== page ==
I stayed in Burlington the summer after my sophomore year. Because I didn’t have a car, I bought my first bike and used it as my primary mode of transportation. That summer, I conducted research on Vermont’s bike history with Luis Vivanco, a Professor of Anthropology at UVM. As I was discovering biking as transportation for myself, I was learning about how people and the bicycle evolved in Vermont, how bicyclists advocated for the state’s earliest transportation infrastructure, who historically was riding bikes, and all kinds of other biking history related things. All this got me excited about biking.
The following fall, I studied abroad in Brno, which is this beautiful city in the Czech Republic, which is famous for its robust and amazing public transportation system. Being able to easily get around by train, tram, and bus, convinced me when I came back to UVM that I never wanted to own a car again. It’s so freeing and amazing to be able to move through the world not having to rely on a 3,000-pound polluting machine!
My senior year, I interned with Abby Bleything at UVM’s Transportation and Parking Department. We worked on campus programs, like the bike share and free transit passes. Once I graduated, I stayed on part-time, and began working as Vermont Clean Cities’ intern, doing similar work, but focused on alternative fuels, EV charging, and equipment demos. In September of 2020, I began working for UVM’s Transportation Research Center on two research projects, one on best practices for bicycle data collection, and the other on active transportation planning in Chittenden County.
These experiences gave me a comprehensive understanding of Vermont’s sustainable transportation landscape. Even though Local Motion’s focus is on biking and walking, understanding how active transportation plays a part in Vermont’s broader transportation system has been invaluable.
How long have you been at Local Motion and what does your role encompass?
I came to Local Motion in May 2021 and am the Community Engagement Program Coordinator. I lead several of Local Motion’s outreach, encouragement and education programs, such as our E-Bike Lending Libraries and Everyday Bicycling Workshops Our workshops provide education on everyday bicycle commuting, winter biking, and bike maintenance. We also do workshops with Driver’s Ed students to teach them how to safely interact with vulnerable road users; I really enjoy those Driver’s Ed classes. Our encouragement programs include things like the Vermont Bike/Walk Challenge and other events, where people are encouraged and rewarded for biking and walking for transportation.
What is an interesting part of your job that you didn’t expect?
I really value the small moments of connection made with people who come out of our programs feeling safer and more confident in their abilities to bike and walk.
Over the summer I worked with AARP to put on a biking series for older adults and one of the participants sent me a really kind thank you email because the series gave them more confidence in their ability to bike. A parent in South Hero also sent me a really nice thank you after I sent them bike lights so that kids in their community could safely bike to and from school.
On the flipside, what are some of the challenges of your job?
Local Motion is a statewide agency working with many partners, in diverse communities, with different transportation needs and challenges. Working with organizations with different resource levels can be a challenging puzzle to solve, but it’s rewarding. My experience at Vermont Clean Cities, where we also worked across the state with diverse stakeholders was good preparation for this.
How do you/Local Motion make a positive impact on your community? And how does this work further equitable transportation options?
For our Traveling E-bike Lending Library (T-ELL), we partner with organizations such as town energy committees and libraries across the state who host two of our e-bikes for 5-6 weeks at a time during the summer. This lending library gives people the opportunity to test the e-bikes for a few days and experience how e-bikes can work for their daily transportation needs. This is important for all participants, but especially for people in rural Vermont who may live several towns away from the nearest bike shop and other destinations.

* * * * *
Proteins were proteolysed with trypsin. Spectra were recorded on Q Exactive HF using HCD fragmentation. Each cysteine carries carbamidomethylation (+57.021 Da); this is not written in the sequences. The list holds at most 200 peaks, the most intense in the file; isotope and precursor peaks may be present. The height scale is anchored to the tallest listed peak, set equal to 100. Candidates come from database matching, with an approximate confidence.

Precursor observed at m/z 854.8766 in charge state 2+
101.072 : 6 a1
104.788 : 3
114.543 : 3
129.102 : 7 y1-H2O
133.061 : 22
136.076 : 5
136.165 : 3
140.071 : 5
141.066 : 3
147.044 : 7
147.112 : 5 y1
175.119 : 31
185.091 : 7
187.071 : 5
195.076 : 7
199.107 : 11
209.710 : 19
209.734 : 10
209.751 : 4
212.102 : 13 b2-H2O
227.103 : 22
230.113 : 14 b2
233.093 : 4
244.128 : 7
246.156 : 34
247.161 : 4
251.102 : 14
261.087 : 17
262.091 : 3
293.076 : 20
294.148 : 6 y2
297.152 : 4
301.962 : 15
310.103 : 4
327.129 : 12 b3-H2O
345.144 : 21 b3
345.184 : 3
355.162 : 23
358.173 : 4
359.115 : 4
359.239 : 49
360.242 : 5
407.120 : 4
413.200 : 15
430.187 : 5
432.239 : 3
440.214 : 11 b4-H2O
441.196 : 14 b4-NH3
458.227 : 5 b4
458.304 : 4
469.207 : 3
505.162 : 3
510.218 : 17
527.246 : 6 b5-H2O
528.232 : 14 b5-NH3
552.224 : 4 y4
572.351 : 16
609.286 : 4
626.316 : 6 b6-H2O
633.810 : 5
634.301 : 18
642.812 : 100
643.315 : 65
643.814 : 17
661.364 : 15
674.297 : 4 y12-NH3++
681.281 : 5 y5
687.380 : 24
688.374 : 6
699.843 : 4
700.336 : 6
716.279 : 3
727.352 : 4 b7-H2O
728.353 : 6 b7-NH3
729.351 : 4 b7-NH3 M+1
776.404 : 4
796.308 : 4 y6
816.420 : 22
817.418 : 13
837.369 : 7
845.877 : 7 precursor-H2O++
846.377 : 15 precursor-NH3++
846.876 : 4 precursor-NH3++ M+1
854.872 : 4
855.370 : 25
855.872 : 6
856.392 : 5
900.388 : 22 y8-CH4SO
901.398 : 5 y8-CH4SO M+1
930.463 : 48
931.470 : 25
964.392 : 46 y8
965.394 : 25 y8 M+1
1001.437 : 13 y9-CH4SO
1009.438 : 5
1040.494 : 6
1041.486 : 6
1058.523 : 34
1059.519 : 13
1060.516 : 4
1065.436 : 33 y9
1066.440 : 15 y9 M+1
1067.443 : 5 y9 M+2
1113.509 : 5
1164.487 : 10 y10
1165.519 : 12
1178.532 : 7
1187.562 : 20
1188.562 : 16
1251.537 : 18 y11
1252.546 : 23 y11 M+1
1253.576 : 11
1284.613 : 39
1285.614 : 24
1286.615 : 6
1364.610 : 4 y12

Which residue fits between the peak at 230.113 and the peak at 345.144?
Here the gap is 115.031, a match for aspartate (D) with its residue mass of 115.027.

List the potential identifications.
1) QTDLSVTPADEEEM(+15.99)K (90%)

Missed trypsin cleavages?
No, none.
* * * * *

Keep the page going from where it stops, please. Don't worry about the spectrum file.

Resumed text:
Participants report feeling empowered by e-bikes, which can easily handle super hilly areas, and give them the ability to travel further distances to access more destinations than conventional bicycles. In 2019, 17% of people who participated in the e-bike lending library program, purchased an e-bike or a conversion kit within 12 months.
We found that communities got really excited about the e-bikes and wanted to continue the lending program. Last summer, through a grant from VTrans, we helped set up permanent satellite e-bike lending libraries in previous T-ELL host towns, such as Brattleboro, Rutland, and Middlebury.
Our Burlington e-bike library is based out of our office, and we have 5-6 bikes that can be loaned for 5-6 days at a time to Burlington and Chittenden County residents.
E-bikes can be quite expensive, and that cost can be a barrier for many folks. Does Local Motion offer any support for purchasing?
Most Vermont utilities offer purchase incentives for e-bikes, and we help to educate folks about what incentives are available. In upcoming months, Replace Your Ride will have an e-bike purchase incentive for eligible Vermont residents. Some credit unions have low or no interest loans available for the purchase of e-bikes. VBike, a Brattleboro-based non-profit, also provides free consultations to help individuals and families find an e-bike that best suits their transportation needs.
How does the work of Local Motion fit into the climate crisis?
We recognize that transportation is the biggest source of emissions in Vermont, and across the country. Our work helps people make that switch from driving every day to biking and walking as forms of transportation. This switch isn’t easy, and our transportation system cannot be changed overnight. One of the biggest barriers for people to bike and walk easily is infrastructure, which is where our “Complete Streets” program comes into play. This program helps Vermont’s cities, towns, and villages advocate for walking and biking infrastructure that is best suited for their individual community. Not everyone is able to bike or walk, so accessible streets have to be part of the solution.
The transportation ecosystem is multi-faceted; we are just a piece of puzzle, which includes things like micromobility, microtransit, car sharing and public transit, that all must work together to create a sustainable transportation system that reduces emissions and improves people’s lives.